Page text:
My middle son, the one I call Dr Doolittle because of his bond with animals, did something that confused me at the time but makes perfect sense now. He ran off to spend the night at his best friend’s house. I should have recognized that the thought of losing her was too much for him to handle and he spent that whole night laying awake on a sleeping bag in his friend’s basement, wondering if she had died yet.
Then it happened. Her breathing got more labored. I stroked her head for hours, telling her over and over again how much we loved her, how lucky we were to have found her under that desk at the animal shelter, and how we’d never ever forget her. She looked at me with those huge brown eyes, the same ones that begged for scraps when I was making dinner every night, and eagerly greeted me every morning as she not-so-patiently waited for me to put my leg on, so she could have breakfast.
With a few last twitches, she was gone. The house seemed extra still. Sam had dozed off, after moving up to my side of the bed, but Jeff was awake, aware of the inevitable as he analyzed her breathing from across our small room. He came and said his last goodbyes, stroking that curly fuzzy head that we knew so well. Sam woke up a few minutes later, and without a word, knew it had happened. He came down to the floor and scooted himself in between his dog and me and let out a few sobs.
Eventually we covered her with some towels and crawled back into bed, the three of us huddled together in shared sadness.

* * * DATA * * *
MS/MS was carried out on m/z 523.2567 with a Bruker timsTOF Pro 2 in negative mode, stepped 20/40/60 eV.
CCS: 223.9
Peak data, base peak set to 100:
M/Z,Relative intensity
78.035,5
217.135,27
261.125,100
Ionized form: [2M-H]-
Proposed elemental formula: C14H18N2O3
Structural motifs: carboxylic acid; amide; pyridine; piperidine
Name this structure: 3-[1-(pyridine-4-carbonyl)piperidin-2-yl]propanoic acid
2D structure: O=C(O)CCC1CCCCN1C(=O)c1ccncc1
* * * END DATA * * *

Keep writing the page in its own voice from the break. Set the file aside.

The next morning the kids found out, one by one. Knowing it was coming didn’t make it any easier for them to hear the news. Immediately I felt her absence. Her food and water dishes sat empty, no one hovering over them, strongly suggesting I get busy and fill them. No one sat outside the bathroom door, right up next to the door, so when I opened it I was always forced to literally step over her.
The thought did not escape me that she’d chosen to go just in time for one of her favorite people, my soon to be military son, to be around to say his goodbyes in person.

We took turns crying. Then we rounded up the troops and went for a drive. In the past week, after getting the reality check from Dr. Amy, I’d been doing some research. It finally sunk in that Kylie would die in Colorado (at the time I thought some day) and I was beginning to make plans in my head, because when things like that happen, everyone turns to mom to see what we do next. I’d discovered a beautiful farm just down the road from us, that had people and pet cemeteries. They also did cremations. In the fields around the headstones there are wild buffalo and reindeer roaming. We decide to go see it in person.